It presents a unique cultural challenge to overcome.

“Now, anybody can go deploy a network,” Wertkin adds. “There needs to be architecture, there needs to be upfront planning. And I think there’s just too much discounting of the wise network engineer or architect that’s been around forever because he’s speaking a language we don’t know. It’s way easier in Amazon.”

The difference between observability and monitoring

When it comes to network telemetry, two terms that often get thrown around are observability and monitoring. But what’s the difference?

In the engineering sense, Freedman says, observability is the ability to infer what’s happening by the outputs of the thing being observed.

Meanwhile, monitoring has a lot to do with the things that you know go wrong and the things you know to look for.

“Being able to really do observability means I’ve got all these outputs and maybe the way I was looking at it doesn’t get at it,” Freedman says. “But me, the human, go in and do my diagnostics.

“We do proactive notification, baselining, learning over the data,” he continues, “But if you’re going to affect something that could take your business down, sometimes you want a human to look at it and say, ‘Yeah, I believe this. This is really the thing to do.’”

For that, he says, enterprises need an observability platform. With it, they can see a wide range of telemetry, keep a record of it, and execute on it. But it also lets humans interact with it.

However, it should not be something that only engineers can utilize. For an enterprise to get real value from these platforms, he says, a network operations center technician, a CFO, or a salesperson should be able to use it, too.

“Which means you do need, sometimes, just dashboards and maps and things like that,” he says. “And you also need the experts to be able to get in all the way down to the detailed data if they need it.”

Ultimately, observability and monitoring are synergistic. Enterprises can take approaches from each and combine them into what works best for their networks.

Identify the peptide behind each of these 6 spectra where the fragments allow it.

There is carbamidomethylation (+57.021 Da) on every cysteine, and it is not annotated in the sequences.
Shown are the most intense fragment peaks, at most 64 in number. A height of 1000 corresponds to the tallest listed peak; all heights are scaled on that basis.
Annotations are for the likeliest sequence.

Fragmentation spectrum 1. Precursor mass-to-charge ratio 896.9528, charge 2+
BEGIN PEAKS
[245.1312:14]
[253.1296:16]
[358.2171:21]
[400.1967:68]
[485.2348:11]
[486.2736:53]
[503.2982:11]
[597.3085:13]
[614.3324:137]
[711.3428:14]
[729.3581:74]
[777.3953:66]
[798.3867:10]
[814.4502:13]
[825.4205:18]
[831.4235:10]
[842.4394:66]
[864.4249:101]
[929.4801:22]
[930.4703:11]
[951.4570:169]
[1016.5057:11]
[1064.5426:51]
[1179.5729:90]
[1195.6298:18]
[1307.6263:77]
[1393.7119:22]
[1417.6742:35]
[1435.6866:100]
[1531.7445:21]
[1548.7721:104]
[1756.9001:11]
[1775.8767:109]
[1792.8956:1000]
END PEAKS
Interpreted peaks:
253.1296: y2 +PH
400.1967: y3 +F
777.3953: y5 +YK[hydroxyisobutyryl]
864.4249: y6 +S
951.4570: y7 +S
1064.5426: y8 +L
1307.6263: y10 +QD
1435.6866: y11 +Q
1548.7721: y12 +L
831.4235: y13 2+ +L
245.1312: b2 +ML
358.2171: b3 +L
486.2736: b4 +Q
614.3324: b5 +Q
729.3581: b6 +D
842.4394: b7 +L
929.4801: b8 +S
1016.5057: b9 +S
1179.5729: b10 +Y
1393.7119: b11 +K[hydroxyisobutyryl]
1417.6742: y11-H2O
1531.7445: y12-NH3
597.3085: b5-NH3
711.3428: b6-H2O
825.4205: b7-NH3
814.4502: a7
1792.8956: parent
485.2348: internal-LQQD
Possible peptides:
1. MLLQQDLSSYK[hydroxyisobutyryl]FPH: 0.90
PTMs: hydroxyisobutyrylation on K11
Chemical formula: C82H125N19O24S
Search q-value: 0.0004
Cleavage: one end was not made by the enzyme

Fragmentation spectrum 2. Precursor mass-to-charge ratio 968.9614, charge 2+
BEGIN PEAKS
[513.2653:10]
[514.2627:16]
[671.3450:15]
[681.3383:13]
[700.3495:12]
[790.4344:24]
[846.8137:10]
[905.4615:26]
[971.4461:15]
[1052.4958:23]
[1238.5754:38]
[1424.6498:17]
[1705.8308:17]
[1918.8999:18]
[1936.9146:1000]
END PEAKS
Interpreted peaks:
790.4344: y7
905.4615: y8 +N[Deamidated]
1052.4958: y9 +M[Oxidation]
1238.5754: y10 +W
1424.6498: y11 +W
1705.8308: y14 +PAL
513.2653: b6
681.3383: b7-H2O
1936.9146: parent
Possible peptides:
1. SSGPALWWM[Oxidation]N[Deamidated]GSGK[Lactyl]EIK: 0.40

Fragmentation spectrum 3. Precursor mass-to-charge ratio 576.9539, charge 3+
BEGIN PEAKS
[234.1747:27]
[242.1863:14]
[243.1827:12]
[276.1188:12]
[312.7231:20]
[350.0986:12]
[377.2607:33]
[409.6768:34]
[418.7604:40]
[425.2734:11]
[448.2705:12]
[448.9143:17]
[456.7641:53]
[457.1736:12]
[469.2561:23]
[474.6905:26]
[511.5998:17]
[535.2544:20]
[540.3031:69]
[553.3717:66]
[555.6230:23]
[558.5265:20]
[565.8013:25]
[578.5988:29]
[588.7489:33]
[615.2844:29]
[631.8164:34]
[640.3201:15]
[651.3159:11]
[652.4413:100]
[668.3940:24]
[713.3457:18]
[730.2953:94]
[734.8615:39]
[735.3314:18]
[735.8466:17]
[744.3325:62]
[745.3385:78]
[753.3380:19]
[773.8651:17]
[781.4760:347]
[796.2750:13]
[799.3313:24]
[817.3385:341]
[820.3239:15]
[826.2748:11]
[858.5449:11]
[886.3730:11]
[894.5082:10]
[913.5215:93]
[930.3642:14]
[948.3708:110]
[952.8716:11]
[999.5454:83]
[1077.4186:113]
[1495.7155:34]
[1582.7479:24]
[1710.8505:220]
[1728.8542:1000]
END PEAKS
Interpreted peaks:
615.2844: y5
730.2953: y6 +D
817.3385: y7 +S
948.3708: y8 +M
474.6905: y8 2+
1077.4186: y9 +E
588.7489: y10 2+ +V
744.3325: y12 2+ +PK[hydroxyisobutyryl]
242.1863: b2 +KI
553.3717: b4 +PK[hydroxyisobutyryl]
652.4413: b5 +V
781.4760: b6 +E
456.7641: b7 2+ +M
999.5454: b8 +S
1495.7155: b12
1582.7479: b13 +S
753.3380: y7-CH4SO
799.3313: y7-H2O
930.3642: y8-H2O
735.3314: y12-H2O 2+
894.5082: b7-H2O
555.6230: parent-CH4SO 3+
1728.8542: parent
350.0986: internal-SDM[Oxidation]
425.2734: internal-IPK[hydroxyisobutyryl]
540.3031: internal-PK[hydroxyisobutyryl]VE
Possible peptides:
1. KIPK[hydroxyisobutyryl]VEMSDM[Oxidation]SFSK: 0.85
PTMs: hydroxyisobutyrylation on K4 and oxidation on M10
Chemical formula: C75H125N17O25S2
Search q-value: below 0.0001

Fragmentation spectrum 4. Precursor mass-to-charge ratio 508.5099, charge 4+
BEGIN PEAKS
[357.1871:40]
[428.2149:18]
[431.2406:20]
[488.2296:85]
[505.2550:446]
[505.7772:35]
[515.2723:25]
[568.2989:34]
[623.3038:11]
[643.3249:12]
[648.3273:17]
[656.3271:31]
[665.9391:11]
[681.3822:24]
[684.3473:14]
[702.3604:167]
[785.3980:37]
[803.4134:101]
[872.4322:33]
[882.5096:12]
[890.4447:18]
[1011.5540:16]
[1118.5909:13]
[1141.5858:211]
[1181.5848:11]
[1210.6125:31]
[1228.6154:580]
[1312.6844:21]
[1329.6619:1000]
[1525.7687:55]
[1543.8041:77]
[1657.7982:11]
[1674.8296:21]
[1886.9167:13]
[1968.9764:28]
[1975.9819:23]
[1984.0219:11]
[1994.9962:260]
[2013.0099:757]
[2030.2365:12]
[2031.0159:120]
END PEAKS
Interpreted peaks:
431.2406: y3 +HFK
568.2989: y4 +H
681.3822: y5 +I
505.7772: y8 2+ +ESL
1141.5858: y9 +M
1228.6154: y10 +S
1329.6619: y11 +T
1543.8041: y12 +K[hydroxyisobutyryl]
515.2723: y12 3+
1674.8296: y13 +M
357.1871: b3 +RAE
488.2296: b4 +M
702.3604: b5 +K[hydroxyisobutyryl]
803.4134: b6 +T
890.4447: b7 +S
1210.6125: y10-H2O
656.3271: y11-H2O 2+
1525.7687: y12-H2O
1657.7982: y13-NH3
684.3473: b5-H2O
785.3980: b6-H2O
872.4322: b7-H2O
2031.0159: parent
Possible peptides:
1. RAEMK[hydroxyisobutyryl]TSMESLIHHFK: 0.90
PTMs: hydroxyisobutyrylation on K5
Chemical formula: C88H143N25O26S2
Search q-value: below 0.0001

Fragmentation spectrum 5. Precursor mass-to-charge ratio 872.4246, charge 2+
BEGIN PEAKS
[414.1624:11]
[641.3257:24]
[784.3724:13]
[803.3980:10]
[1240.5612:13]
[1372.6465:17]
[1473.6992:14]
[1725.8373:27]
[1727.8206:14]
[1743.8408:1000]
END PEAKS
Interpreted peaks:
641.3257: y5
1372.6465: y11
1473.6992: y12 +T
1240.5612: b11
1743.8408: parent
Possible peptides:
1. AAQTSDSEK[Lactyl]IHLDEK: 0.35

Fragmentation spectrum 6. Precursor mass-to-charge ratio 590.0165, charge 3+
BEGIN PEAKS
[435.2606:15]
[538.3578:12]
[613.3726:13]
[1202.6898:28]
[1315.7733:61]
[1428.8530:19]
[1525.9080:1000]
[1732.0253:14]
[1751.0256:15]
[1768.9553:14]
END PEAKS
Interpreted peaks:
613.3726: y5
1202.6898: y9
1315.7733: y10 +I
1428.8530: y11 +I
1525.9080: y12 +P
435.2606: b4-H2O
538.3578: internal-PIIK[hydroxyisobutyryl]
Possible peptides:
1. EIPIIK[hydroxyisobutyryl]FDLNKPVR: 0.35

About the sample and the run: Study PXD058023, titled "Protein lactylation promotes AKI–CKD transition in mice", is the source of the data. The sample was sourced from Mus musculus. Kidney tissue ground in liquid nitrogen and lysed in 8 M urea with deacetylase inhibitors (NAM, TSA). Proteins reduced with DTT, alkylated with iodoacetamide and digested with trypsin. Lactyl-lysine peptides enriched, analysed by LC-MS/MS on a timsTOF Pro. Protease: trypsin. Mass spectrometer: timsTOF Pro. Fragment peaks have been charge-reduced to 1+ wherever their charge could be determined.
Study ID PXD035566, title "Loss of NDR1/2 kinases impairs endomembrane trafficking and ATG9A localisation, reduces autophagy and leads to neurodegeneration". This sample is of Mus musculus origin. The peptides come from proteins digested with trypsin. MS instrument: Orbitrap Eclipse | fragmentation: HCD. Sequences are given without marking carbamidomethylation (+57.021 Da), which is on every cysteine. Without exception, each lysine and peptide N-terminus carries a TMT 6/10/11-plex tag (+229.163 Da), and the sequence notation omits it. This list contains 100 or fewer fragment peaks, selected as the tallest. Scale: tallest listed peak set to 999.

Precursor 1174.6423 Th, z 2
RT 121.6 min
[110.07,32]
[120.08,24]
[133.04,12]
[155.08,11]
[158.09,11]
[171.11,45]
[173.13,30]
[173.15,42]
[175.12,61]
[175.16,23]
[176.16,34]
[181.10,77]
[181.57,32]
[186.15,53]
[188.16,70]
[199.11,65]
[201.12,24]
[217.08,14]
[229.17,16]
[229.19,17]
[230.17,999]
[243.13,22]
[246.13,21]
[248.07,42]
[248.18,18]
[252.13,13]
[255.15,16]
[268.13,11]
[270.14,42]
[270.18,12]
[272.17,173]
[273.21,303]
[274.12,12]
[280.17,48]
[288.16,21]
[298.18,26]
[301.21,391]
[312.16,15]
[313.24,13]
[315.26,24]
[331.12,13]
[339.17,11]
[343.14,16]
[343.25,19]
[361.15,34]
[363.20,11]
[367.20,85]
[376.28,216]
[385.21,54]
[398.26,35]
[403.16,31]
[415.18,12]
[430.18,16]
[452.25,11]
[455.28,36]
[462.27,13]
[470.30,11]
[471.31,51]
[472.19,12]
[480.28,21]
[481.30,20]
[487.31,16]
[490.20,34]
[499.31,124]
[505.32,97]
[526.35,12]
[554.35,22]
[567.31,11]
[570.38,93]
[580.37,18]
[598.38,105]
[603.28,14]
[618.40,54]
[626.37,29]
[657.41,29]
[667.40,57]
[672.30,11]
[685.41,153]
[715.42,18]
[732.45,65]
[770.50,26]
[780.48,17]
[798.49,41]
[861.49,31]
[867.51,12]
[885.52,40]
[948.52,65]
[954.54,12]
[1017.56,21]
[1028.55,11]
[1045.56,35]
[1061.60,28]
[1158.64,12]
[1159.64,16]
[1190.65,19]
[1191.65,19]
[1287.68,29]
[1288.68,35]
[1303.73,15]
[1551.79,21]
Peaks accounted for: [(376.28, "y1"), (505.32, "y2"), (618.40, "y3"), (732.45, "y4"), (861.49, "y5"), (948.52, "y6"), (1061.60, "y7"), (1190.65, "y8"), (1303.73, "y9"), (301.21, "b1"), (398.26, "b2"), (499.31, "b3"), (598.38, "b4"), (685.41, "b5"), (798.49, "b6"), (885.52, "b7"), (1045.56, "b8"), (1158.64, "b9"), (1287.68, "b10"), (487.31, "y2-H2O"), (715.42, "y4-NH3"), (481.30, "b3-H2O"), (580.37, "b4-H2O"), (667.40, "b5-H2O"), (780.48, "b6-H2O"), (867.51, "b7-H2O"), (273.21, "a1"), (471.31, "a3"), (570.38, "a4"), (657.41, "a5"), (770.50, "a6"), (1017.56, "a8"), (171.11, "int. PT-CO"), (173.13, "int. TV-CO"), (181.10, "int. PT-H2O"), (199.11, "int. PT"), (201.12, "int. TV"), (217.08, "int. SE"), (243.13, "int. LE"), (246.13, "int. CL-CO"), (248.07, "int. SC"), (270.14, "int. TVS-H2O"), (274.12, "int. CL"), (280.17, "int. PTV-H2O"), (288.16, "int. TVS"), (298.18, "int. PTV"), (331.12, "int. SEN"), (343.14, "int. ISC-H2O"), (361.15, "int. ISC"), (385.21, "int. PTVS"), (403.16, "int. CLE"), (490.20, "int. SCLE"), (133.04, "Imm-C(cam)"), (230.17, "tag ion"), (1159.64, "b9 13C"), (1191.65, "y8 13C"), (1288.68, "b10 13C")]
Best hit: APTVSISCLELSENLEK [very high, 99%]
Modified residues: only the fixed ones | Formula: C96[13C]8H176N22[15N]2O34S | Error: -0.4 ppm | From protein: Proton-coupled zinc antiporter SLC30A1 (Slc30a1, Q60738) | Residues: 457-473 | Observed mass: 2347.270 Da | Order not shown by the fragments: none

The need for observability in the cloud leads to workarounds

Many enterprises are at a point where they are realizing that they need network telemetry and observability tools for the cloud.

But Freedman notes that many network teams struggle to find a good solution.

Enterprises, especially corporate IT enterprises, aren’t resourced for building their own tools. So they opt for workarounds, he notes. They may use whatever platform their organization currently has, or they beg their traditional network appliance vendor to do it for them. Or perhaps they try to put together something on their own.

On the cloud-native side, Extended Berkeley Packet Filter (eBPF), a kernel technology that allows programs to run without having to change the source code or add modules, shows promise. But, Freedman notes, there’s still the internet underneath. And likely still an array of different enterprise network architectures to contend with.

Freedman’s hope, of course, is that network teams will find the observability platforms they need by partnering with Kentik or utilizing its open-source tools.

Ultimately, Freedman encourages enterprises moving to cloud networking to think about focusing on sources of truth. Part of observability, he adds, is the metadata about what is running and what should be running.

“It’s not just about networking and technology and terminology, but also being able to unify it with applications, users, customers,” Freedman says. “One of the biggest challenges we see with some sophisticated customers is, we say, ‘Look, we have the ability to take all that input—where’s the source of truth?’ And they just start laughing. And maybe, eventually, they finish at some point.”

To hear all of what Avi Freedman has to say, listen to his full episode on the Network Disrupted podcast below.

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Rebekah Taylor is a former journalist turned freelance writer and editor who has been translating technical speak into prose for more than two decades. Her first job in the early 2000s was at a small start-up called VMware. She holds degrees from Cornell University and Columbia University’s Graduate School of Journalism.